Natural disasters in the Caribbean region have become increasingly intense in the face of climate change. The World Bank engagement in the Caribbean has achieved these results:
- A financial package of more than US$100 million was provided for Dominica, including through the IDA crisis response window after Hurricane Irma in 2017. Contingent credit lines, known as a Cat-DDOs, were approved in 2020 for Saint Vincent and the Grenadines and Grenada, to be disbursed during a national emergency. Two days after the eruption of the La Soufrière volcano in Saint Vincent, the World Bank disbursed the US$20 million Cat-DDO to support the response to the crisis, the first large financial assistance provided to the country following the eruption.
- There are projects to support climate resilience and enhance disaster preparedness and emergency response on the islands of Dominica, Grenada, Saint Lucia, and Saint Vincent and the Grenadines. The focus is on making infrastructure more adaptable to extreme weather events and natural disasters and improving government capacity to handle disaster risks.
- In Surinam, the Saramacca Canal System Rehabilitation Project aims to support the country to reduce flood risk in the greater Paramaribo area and improve the Saramacca Canal System. It will improve the resilience against flooding by improving the ability of the Saramacca Canal to discharge water efficiently and safely, improving vessel transport, and strengthening the government’s capacity to manage and operate the canal’s drainage system.
The Blue Economy
Harnessing marine resources while preserving the Caribbean Sea can help countries address key challenges such as high unemployment, low growth, food security, poverty, and resilience to climate change.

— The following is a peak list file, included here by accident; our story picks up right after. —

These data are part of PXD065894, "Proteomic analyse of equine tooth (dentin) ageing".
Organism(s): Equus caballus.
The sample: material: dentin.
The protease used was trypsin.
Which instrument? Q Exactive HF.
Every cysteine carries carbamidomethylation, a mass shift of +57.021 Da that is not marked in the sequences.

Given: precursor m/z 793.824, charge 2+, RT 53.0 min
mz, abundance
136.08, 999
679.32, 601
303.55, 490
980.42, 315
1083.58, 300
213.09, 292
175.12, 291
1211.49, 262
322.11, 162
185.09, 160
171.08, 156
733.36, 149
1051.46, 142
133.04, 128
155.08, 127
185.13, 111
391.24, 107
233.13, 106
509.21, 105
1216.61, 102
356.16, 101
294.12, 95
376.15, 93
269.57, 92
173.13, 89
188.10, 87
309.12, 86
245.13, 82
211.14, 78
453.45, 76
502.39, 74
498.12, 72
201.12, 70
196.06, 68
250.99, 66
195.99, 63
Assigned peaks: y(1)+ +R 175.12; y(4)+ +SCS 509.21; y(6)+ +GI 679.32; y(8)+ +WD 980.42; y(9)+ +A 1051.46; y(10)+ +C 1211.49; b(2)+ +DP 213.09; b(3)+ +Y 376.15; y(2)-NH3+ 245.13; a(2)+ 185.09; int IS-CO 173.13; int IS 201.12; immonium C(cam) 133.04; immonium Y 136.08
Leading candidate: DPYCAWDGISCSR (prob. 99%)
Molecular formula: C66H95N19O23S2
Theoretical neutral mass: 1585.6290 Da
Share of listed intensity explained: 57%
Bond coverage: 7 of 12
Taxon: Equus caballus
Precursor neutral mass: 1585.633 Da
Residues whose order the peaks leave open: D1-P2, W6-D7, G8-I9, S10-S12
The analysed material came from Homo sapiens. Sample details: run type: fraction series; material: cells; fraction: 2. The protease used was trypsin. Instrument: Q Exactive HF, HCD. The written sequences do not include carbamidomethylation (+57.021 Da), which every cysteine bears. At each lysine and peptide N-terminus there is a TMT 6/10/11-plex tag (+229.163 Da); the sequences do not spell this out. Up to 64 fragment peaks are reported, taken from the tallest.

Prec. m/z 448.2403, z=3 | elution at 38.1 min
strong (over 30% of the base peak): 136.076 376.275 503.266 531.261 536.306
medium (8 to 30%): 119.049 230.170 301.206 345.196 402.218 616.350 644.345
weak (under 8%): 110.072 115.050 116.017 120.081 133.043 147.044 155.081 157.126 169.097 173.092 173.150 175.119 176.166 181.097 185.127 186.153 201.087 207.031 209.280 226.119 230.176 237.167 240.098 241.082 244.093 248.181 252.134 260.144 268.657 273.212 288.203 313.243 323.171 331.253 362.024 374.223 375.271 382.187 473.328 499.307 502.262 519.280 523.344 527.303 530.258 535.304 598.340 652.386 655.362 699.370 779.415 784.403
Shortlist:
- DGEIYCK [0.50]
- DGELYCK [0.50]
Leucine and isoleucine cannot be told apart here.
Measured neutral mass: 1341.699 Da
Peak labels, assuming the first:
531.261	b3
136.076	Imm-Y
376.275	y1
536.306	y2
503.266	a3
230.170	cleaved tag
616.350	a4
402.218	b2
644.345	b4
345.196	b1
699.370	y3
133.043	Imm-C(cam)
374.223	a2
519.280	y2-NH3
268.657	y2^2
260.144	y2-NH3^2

The World Bank report “Toward a Blue Economy: A Promise for Sustainable Growth in the Caribbean” estimates that the Caribbean Sea (including mainland Caribbean coastal countries) generated US$407 billion in 2012.
Ongoing World Bank support to building environment and natural resource resilience in the Caribbean includes:
- Banning of single-use plastics and/or Styrofoam containers across the OECS;
- Creating an insurance mechanism to include the fisheries sector in Grenada and Saint Lucia;
- Building sustainable agriculture practices and competitiveness in Jamaica, Haiti, and the OECS;
- Expanding marine protected areas in Belize and strengthening protection and climate resilience of the Belize Barrier Reef;
- Preparation of a new regional blue economy project in the Eastern Caribbean to strengthen management and resilience of marine and coastal assets.
Macroeconomic and Fiscal Sustainability
The World Bank Group is working with Caribbean governments and regional partners to help Caribbean countries better manage public spending and reduce their debts to sustainable levels, while protecting poor and vulnerable populations.
- The World Bank provided Development Policy Financing to Jamaica, Dominica, Grenada, and Saint Lucia to support reforms to support the COVID-19 response and recovery.
- The World Bank is supporting Jamaica’s ambitious reforms to strengthen fiscal sustainability and inclusion, enhance fiscal and financial resilience against climate and natural disaster risks,
- In Grenada, a series of budget support operations helped private investment, improved public resource management and boosted resilience against natural disasters.
The WBG has worked with regional partners to help Caribbean countries facilitate the private sector and trade reforms, while supporting jobs and protecting poor and vulnerable populations.
- The World Bank Group is helping improve Jamaica’s competitiveness by facilitating the growth of new and existing businesses. This includes technical assistance for public-private partnerships, ranging from airports to ports, economic zones, water generation, wastewater and sewage, schools, and renewable energy.
- The World Bank Group is mobilizing private capital for strategic investments and seeking to more fully integrate Jamaica’s small and medium enterprises (SMEs) into global value chains.